Title: Marcolfus and Bolikana by Daniel Hopfer (after Hans Weiditz the Younger)
Place: Printed in Nuremberg by David Funck
Medium & technique: Etching on paper, second state
Dimensions: 253 x 235 mm
Themes: Monstrous – Marvellous
Collection: Baillieu Library Print Collection, the University of Melbourne. Gift of Dr J. Orde Poynton 1959
Marcolfus appears in medieval folk tales across Europe as the sly peasant able to outwit wise King Salomon with his shrewdness. During the course of the sixteenth century, however, the amusing anti-hero turning the world upside-down in carnival plays was increasingly cast in a negative light in both text and image as a fool driven by his instincts. This shift manifests here, as the couple’s features, their bodies and even their dress are grotesquely disfigured. Their gnarled faces and twig-like hair transform them into creatures of nature, removed in habitat, class and social conventions from the ‘civilised’ world of the urban dwellers for whom these images were created.
The Augsburg pioneer of etching, Daniel Hopfer (1470–1536), rarely produced new inventions, tending instead to copy existing designs – in this case, a woodcut commonly attributed to Hans Weiditz the Younger (1495–c. 1537). Hopfer’s peasant caricature does not copy the short poem that had accompanied Weiditz’s earlier woodcut. Yet the caution given in the earlier work, ‘though I may not be pretty, I am still much shrewder’ than wise King Solomon, may have acted as a reminder not to underestimate the apparently foolish country bumpkins depicted here.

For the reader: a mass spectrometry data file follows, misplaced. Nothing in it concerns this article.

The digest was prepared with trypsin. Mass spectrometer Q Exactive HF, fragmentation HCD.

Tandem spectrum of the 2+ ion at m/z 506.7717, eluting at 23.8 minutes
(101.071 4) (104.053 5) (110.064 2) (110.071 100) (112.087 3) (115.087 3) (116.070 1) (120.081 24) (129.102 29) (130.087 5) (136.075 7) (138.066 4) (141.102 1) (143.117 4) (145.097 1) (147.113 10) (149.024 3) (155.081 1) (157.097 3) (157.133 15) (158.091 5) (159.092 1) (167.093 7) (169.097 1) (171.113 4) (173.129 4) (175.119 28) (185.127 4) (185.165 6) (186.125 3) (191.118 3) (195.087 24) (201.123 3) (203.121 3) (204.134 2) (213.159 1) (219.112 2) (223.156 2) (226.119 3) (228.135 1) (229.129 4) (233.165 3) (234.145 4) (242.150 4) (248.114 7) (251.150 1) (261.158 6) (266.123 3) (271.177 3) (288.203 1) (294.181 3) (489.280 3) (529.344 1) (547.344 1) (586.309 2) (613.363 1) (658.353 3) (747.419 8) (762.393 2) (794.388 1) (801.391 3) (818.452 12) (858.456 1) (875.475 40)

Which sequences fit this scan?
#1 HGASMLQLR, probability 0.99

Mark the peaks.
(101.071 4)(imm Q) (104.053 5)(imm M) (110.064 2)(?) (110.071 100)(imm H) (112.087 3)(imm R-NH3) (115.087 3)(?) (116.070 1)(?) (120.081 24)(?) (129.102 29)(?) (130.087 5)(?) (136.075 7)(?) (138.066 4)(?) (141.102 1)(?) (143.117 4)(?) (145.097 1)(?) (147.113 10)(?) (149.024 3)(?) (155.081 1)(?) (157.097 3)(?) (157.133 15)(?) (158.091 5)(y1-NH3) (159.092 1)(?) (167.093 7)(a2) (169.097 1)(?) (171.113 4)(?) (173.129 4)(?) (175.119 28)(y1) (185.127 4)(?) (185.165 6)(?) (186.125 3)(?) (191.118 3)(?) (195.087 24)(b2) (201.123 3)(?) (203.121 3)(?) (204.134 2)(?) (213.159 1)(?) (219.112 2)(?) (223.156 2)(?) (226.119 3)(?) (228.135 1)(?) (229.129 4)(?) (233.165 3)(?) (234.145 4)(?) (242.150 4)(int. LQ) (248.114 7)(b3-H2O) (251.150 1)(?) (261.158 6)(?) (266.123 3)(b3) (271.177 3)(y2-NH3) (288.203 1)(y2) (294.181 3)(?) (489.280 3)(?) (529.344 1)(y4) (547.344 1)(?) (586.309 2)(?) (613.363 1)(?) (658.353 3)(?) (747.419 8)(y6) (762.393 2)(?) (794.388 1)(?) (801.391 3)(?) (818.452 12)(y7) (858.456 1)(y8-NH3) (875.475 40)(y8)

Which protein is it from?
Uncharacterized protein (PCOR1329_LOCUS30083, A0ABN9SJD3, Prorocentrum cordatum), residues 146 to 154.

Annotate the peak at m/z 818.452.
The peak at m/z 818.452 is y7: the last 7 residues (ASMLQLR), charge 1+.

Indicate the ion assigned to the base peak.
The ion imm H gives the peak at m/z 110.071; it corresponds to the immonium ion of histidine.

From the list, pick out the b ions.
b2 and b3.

Hopfer’s work continued to enjoy popular success long after his death. As the number in the lower right corner indicates, the Melbourne impression was produced in 1684 by the Nuremberg publisher David Funck (1642–1705), who had acquired 230 of Hopfer’s plates.
Susanne Meurer, University of Western Australia
Susanne Meurer, ‘Marcolf the Trickster – Grotesque like No Other’, Parergon 37/2, forthcoming 2020.